Bernardino Molinari (11 April 1880 – 25 December 1952) was an Italian conductor.
In 1912, he was appointed artistic director of the Augusteo Orchestra, Rome, later renamed l'Orchestra dell'Accademia Nazionale di Santa Cecilia, a position he held until the end of the Second World War. Since this was then, like now, the leading symphony orchestra position in Italy, it aroused the envy of several rivals.
After the liberation of Rome on 4 June 1944, Molinari was contested by the public, in particular during two concerts held on 9 and 12 July, for his involvement with the Fascist regime. He had to suspend the performance and, since then, he was able to conduct in Rome the Orchestra of the Theatre of Opera only.
In 1945, he arrived in Palestine and conducted the Israeli Philharmonic Orchestra, then became its musical advisor. The performance of the Korngold violin concerto with David Grunschlag as soloist was critically acclaimed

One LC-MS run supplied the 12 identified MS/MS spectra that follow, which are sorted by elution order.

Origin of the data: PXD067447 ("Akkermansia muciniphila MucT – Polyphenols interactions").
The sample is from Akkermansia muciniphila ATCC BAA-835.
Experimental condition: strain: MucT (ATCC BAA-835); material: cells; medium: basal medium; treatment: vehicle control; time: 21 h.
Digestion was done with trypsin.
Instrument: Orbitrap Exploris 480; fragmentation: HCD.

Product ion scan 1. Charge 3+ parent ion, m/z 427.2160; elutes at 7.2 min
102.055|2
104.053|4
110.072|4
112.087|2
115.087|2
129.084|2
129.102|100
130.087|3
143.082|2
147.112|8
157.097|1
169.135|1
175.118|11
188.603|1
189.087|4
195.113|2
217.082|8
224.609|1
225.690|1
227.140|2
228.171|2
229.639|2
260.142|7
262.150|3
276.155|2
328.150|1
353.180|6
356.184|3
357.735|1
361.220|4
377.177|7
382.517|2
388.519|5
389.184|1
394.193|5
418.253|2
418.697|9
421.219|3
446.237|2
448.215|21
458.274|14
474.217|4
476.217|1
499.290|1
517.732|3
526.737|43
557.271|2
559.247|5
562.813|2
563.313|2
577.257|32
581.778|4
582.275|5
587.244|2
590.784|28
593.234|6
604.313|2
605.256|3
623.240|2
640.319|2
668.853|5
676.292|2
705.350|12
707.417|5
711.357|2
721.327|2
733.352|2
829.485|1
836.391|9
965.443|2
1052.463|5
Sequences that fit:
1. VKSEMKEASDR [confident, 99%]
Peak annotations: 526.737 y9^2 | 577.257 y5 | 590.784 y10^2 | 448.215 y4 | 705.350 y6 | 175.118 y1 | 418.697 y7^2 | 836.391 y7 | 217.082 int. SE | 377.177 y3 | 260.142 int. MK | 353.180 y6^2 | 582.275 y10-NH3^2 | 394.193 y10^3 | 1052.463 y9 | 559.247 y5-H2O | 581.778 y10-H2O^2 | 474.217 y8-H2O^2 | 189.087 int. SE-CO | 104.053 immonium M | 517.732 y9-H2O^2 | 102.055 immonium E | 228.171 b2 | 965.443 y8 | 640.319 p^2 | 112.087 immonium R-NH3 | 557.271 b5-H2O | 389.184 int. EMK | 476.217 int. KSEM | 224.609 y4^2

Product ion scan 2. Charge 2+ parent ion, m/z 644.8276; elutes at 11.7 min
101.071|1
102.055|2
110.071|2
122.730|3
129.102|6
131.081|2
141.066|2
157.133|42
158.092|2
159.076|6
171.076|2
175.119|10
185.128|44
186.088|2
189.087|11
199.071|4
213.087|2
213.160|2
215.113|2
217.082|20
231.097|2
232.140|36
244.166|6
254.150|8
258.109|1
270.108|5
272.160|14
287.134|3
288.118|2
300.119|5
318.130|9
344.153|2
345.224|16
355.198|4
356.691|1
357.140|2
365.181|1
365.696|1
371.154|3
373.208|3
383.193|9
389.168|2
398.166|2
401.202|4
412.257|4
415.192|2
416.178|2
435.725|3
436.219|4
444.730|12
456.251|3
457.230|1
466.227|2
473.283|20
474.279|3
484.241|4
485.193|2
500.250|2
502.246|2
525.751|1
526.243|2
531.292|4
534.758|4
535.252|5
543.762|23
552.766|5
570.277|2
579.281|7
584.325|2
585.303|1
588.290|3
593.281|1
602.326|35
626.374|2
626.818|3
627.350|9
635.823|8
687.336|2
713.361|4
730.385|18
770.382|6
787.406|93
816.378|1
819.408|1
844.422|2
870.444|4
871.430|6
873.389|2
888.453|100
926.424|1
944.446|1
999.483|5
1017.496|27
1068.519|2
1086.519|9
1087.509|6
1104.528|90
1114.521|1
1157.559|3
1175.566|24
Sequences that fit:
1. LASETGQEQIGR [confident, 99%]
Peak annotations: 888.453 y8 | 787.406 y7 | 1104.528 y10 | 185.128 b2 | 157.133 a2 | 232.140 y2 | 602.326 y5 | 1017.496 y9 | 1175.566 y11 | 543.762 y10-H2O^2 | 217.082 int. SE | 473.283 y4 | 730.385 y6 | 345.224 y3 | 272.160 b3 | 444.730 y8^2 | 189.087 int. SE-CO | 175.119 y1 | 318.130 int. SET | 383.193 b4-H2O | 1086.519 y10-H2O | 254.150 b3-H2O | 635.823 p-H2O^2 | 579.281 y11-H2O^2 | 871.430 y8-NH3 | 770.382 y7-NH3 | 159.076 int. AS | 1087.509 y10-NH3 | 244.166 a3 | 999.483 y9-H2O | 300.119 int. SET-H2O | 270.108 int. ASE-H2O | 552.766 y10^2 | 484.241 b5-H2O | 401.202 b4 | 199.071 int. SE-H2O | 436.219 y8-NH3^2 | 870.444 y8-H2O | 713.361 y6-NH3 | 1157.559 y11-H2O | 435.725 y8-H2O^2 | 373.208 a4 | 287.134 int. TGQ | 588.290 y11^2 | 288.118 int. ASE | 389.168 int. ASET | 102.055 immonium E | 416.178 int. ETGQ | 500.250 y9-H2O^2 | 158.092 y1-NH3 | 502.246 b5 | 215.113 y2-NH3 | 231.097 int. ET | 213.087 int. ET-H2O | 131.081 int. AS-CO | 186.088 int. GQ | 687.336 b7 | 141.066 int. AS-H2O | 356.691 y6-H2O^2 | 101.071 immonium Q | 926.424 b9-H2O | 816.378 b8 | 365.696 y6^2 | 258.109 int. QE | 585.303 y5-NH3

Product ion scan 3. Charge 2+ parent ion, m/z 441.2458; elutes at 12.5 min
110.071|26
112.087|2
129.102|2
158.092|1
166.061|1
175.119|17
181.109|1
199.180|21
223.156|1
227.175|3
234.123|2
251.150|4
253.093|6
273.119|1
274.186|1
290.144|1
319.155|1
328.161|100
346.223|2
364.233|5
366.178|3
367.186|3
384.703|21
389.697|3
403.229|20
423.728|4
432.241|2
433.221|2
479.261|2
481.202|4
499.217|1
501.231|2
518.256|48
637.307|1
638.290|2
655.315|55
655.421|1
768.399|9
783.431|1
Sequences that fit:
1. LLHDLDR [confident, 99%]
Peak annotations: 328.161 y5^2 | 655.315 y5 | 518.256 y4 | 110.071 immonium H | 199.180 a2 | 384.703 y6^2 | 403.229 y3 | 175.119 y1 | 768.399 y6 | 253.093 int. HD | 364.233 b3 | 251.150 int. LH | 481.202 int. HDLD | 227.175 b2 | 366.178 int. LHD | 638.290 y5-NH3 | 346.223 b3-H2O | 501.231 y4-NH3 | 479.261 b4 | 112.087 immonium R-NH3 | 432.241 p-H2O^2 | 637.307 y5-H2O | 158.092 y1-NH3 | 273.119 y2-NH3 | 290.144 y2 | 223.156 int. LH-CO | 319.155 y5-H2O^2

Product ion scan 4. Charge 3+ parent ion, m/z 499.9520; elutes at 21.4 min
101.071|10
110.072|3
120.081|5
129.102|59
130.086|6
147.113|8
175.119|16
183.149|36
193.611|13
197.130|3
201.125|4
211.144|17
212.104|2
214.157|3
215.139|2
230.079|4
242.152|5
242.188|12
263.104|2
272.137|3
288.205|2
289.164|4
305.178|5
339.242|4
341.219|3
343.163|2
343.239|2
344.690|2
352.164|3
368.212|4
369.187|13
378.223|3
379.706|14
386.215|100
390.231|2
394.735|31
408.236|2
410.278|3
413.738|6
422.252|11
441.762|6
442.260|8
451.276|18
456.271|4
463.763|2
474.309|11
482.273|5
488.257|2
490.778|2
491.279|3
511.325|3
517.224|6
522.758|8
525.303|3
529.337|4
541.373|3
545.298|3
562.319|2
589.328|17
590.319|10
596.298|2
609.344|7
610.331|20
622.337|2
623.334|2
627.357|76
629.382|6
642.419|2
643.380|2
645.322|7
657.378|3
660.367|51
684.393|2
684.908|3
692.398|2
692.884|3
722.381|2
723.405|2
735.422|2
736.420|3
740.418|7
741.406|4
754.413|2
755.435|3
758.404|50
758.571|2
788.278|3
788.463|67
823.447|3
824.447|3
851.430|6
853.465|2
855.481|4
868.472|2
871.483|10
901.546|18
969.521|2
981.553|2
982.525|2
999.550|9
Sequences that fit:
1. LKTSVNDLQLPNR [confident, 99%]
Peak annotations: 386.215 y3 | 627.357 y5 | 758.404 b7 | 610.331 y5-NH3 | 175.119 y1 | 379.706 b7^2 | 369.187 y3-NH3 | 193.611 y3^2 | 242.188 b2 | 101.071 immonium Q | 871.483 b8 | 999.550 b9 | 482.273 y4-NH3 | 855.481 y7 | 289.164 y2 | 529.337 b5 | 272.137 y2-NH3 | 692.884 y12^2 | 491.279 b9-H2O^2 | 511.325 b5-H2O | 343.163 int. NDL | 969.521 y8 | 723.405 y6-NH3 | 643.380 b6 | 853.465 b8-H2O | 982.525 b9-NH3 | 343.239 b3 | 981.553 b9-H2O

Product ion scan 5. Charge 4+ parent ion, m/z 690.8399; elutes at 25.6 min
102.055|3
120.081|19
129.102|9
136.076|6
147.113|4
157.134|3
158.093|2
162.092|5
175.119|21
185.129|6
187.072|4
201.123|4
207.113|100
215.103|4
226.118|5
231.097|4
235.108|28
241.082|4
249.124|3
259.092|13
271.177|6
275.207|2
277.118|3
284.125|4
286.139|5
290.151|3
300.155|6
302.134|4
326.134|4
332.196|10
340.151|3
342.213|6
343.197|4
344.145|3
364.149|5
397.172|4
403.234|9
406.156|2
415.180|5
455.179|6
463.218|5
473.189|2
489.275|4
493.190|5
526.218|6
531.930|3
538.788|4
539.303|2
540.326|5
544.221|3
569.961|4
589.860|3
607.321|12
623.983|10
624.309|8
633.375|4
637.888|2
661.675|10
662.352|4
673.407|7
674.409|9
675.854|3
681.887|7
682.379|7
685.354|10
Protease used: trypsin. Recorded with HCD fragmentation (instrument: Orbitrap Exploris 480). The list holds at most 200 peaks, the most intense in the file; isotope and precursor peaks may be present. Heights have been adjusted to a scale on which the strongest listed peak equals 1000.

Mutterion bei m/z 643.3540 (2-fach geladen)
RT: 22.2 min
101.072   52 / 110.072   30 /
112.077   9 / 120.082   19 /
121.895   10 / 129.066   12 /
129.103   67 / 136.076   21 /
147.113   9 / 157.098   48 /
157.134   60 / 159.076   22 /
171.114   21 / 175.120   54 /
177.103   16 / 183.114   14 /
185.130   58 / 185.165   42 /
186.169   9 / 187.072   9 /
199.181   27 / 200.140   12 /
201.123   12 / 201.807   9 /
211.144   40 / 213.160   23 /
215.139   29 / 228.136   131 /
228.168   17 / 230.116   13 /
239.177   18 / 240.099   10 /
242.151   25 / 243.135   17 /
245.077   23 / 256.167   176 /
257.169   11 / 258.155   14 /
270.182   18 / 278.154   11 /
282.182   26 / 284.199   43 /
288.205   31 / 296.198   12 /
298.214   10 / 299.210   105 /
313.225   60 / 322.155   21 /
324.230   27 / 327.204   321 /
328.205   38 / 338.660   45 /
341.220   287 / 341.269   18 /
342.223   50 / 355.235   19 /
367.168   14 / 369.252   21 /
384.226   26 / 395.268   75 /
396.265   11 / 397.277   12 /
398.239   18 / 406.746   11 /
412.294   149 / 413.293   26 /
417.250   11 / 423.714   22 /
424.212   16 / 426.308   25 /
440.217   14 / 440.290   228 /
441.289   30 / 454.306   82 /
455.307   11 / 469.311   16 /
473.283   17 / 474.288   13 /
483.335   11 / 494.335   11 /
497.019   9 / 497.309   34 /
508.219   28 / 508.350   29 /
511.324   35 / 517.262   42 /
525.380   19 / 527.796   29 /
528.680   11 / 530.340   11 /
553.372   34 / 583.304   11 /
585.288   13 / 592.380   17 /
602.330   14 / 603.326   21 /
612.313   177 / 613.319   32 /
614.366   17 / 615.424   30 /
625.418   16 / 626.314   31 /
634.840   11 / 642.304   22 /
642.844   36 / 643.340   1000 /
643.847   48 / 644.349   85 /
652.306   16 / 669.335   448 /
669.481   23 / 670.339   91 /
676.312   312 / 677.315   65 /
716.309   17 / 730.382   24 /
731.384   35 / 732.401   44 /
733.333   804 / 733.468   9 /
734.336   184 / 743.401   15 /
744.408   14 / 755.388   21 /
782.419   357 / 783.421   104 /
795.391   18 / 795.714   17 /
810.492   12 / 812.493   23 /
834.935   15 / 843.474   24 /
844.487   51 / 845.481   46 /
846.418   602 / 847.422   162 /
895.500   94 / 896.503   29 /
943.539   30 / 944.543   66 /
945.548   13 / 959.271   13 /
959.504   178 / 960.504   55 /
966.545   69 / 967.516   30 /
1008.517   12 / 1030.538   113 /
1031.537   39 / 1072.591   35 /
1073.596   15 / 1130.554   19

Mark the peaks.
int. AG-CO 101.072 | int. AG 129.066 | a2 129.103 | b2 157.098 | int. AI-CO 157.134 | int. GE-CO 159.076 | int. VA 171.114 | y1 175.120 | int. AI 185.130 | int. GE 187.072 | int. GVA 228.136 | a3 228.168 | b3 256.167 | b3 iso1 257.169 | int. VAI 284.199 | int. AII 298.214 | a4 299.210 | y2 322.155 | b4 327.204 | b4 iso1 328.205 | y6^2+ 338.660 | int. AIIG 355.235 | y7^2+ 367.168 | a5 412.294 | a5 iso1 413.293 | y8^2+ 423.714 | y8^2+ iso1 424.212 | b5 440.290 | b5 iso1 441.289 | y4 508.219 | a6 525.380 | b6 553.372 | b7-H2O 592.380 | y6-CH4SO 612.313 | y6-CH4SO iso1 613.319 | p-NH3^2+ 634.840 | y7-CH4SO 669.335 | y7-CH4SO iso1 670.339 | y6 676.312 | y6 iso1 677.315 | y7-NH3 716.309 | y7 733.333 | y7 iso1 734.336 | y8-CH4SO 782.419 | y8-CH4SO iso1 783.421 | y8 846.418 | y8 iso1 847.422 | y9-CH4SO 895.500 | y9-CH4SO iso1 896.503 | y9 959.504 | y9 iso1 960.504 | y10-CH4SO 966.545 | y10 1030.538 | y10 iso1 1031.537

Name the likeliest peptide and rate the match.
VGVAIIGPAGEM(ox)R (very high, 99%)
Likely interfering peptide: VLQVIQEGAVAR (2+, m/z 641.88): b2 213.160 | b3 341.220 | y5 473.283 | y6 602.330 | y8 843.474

Molinari guest-conducted at all the important musical centres in Europe and the Americas. Unlike most Italian conductors, he seldom conducted opera.
Composer Robert Starer tells of his experience as young harpist in the Palestine Orchestra in the 1940s:
I sat behind [my] harp, glanced at the most intricate harp part I had ever encountered, and looked with heavily beating heart at the conductor, Bernardino Molinari, a fine, experienced maestro. He must have sensed how I felt, for he gave me every single cue and somehow helped me to get through the first movement without any noticeable mishap…"
- Ottorino Respighi: Pini di Roma, Augusteo, Rome, 4 December 1924
- On 15.12.1947 Molinari directed Josef Tal's Exodus premiere with the Philharmonic Orchestra in Tel-Aviv.
- Antonio Vivaldi: Four Seasons, Parlophone/Cetra 1942
- Ottorino Respighi: Fontane di Roma, Odeon, ca.1942
- Mucci, E.: Bernardino Molinari. Lanciano, 1941.
- Casini, Claudio (2001). "Molinari, Bernardino". Grove Music Online (8th ed.). Oxford University Press. Retrieved 30 May 2016.